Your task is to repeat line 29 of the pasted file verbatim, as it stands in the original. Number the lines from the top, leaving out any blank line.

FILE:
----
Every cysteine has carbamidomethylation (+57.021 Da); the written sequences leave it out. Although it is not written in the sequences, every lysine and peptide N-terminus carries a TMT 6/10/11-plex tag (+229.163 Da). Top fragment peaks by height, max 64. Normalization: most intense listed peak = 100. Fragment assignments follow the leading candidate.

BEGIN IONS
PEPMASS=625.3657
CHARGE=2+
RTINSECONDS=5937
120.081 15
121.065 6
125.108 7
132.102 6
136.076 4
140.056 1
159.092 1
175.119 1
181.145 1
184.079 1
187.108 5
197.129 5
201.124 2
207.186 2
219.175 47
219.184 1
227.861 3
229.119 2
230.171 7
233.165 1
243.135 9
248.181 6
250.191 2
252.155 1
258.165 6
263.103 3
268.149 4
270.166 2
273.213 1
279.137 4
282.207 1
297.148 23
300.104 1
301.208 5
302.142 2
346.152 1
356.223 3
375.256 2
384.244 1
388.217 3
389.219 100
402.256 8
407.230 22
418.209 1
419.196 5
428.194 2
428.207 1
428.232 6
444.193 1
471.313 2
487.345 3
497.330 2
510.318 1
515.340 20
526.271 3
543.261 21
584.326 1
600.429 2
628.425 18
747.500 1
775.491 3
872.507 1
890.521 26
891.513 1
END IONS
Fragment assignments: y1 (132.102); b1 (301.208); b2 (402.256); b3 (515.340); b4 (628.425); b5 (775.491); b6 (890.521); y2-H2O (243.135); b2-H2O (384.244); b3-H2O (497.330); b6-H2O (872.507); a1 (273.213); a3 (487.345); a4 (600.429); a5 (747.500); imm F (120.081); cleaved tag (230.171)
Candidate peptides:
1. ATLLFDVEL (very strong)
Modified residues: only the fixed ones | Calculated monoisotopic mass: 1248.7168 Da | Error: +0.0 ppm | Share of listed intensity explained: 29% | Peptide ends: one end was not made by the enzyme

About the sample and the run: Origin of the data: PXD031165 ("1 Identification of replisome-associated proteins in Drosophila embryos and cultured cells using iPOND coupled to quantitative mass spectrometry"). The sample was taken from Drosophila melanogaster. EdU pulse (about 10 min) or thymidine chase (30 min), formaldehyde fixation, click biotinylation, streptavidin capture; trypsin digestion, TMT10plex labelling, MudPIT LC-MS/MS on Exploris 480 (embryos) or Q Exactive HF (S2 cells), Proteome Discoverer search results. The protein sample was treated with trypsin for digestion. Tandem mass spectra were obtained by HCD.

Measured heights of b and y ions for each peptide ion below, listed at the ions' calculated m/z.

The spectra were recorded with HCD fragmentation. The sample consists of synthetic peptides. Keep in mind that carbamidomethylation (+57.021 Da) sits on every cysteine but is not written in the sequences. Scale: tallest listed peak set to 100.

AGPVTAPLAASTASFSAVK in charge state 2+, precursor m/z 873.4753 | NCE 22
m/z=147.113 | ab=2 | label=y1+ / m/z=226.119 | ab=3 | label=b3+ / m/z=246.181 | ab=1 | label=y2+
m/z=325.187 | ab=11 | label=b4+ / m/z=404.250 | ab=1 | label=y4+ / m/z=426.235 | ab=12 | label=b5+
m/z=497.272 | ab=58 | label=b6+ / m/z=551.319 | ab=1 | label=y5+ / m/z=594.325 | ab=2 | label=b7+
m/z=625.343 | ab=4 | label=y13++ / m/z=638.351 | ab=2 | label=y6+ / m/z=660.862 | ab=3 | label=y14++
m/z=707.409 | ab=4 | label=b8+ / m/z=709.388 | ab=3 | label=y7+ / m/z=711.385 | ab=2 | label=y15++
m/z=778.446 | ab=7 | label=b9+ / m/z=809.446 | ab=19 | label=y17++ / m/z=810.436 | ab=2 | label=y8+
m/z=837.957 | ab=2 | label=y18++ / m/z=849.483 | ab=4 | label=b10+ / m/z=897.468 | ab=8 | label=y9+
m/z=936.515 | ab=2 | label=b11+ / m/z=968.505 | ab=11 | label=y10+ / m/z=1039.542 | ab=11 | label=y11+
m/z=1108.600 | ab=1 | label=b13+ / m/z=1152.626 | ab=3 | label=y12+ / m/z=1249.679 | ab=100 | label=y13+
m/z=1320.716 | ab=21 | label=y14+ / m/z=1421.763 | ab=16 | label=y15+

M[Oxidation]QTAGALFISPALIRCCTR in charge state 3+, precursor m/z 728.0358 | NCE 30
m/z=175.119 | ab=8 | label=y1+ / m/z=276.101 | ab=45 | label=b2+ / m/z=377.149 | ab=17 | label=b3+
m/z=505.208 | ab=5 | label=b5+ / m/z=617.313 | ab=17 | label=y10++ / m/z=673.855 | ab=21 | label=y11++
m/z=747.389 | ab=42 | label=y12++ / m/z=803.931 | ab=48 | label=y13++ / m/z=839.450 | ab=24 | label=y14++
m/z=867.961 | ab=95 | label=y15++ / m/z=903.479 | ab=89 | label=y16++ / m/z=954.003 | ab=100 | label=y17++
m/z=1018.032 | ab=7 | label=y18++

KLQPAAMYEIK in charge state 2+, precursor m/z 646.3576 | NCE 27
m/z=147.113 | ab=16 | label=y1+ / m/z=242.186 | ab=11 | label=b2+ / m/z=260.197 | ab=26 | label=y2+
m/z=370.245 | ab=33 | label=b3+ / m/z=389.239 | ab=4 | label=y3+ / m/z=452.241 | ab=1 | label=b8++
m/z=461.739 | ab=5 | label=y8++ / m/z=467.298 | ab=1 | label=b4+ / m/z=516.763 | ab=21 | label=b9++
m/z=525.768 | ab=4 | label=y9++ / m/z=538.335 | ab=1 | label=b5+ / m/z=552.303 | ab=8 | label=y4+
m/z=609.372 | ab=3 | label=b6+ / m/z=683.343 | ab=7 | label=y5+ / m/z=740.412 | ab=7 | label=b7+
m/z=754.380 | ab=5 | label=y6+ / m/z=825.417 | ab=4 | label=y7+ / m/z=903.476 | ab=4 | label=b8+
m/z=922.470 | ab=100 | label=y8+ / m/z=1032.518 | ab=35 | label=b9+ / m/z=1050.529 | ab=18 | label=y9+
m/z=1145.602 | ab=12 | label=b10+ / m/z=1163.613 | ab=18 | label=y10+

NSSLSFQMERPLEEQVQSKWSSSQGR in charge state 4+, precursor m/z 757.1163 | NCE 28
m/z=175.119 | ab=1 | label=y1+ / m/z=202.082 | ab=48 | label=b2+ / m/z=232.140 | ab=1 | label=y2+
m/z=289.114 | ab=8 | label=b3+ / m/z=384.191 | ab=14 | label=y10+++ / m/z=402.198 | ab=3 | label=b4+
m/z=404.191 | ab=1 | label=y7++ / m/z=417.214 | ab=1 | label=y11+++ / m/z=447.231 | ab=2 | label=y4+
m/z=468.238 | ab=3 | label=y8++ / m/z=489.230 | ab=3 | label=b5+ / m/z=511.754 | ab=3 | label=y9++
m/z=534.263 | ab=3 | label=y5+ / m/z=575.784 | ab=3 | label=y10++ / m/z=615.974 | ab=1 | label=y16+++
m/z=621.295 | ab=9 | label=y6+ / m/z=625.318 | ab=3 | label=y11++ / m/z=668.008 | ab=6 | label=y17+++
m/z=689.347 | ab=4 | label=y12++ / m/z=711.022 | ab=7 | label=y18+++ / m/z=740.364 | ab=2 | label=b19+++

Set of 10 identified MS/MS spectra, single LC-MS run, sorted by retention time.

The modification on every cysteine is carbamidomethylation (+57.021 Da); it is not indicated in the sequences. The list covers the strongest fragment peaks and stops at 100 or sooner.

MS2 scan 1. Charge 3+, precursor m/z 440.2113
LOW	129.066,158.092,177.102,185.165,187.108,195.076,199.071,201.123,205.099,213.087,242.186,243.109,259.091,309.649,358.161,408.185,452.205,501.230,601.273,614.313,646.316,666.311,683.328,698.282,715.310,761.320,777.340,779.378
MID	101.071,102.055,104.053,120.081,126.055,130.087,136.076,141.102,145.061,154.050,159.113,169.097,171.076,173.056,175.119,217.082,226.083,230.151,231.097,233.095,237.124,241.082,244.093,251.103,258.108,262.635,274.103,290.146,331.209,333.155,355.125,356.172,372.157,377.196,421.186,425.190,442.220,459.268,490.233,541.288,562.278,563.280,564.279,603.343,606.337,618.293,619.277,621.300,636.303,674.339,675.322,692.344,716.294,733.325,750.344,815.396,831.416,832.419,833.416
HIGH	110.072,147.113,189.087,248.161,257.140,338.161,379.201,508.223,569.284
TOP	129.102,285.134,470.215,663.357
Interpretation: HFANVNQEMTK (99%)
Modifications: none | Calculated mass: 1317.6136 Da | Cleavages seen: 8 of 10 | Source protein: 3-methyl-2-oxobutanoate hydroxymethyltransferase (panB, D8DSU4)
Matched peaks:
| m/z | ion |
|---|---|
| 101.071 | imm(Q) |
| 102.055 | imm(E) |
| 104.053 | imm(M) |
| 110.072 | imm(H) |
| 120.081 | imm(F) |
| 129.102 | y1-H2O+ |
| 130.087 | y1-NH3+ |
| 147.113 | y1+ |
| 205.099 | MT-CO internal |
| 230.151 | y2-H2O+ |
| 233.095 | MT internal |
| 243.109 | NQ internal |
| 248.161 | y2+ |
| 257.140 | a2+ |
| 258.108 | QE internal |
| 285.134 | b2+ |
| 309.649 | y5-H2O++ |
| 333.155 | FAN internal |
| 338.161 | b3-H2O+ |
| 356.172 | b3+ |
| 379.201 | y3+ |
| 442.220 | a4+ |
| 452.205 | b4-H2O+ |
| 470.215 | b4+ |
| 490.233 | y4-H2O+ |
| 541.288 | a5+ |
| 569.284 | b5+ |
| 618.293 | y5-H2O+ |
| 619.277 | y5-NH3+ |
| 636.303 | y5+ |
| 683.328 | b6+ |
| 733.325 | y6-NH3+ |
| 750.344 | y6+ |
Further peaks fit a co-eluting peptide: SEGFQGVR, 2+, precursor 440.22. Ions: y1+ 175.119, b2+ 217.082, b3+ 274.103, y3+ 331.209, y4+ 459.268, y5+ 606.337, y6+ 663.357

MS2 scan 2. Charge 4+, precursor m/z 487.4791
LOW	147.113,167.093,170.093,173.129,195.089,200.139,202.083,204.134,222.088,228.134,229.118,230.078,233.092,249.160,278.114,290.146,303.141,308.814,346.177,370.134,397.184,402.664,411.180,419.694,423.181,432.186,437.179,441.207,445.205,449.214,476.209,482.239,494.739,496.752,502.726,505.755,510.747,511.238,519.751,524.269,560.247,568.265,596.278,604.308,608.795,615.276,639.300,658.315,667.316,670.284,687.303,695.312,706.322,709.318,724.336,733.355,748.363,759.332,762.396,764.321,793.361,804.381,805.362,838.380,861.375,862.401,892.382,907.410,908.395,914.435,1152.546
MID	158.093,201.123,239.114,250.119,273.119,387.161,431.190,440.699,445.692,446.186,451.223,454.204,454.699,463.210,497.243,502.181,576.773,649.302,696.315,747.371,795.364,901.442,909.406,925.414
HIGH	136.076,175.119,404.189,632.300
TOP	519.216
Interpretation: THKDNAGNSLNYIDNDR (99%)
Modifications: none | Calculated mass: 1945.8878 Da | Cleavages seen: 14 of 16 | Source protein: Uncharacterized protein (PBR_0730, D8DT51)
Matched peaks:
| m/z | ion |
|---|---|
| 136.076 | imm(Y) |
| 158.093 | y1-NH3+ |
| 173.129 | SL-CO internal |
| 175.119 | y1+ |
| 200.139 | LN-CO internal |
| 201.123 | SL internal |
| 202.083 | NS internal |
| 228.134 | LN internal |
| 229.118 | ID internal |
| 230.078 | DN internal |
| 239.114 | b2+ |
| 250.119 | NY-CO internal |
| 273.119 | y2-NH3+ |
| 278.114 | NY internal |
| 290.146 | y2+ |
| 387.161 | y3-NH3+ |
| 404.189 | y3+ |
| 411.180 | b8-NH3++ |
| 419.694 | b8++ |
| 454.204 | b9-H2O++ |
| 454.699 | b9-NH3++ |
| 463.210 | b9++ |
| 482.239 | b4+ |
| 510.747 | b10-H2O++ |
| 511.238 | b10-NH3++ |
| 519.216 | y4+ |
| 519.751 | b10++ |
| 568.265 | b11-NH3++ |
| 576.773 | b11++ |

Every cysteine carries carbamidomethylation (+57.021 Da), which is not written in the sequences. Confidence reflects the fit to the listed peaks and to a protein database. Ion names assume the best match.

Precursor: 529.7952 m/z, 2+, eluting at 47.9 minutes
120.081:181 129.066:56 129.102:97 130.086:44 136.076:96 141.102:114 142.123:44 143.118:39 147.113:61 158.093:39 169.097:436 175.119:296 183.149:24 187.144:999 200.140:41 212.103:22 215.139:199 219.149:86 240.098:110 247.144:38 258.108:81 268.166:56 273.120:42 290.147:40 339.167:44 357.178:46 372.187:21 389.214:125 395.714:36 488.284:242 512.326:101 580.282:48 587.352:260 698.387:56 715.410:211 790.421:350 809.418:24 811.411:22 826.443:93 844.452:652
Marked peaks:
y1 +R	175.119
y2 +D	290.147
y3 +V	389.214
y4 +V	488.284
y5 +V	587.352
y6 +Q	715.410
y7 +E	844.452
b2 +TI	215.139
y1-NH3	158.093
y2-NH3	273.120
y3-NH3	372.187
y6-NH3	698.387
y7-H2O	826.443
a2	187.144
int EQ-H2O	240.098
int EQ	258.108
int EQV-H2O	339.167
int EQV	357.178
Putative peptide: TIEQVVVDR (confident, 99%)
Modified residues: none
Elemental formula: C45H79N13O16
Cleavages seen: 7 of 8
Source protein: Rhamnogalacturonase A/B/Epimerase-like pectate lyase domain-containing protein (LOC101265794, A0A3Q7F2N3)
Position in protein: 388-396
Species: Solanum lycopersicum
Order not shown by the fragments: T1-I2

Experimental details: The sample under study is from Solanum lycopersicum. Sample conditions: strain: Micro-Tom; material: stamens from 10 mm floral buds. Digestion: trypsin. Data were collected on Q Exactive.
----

252.155 1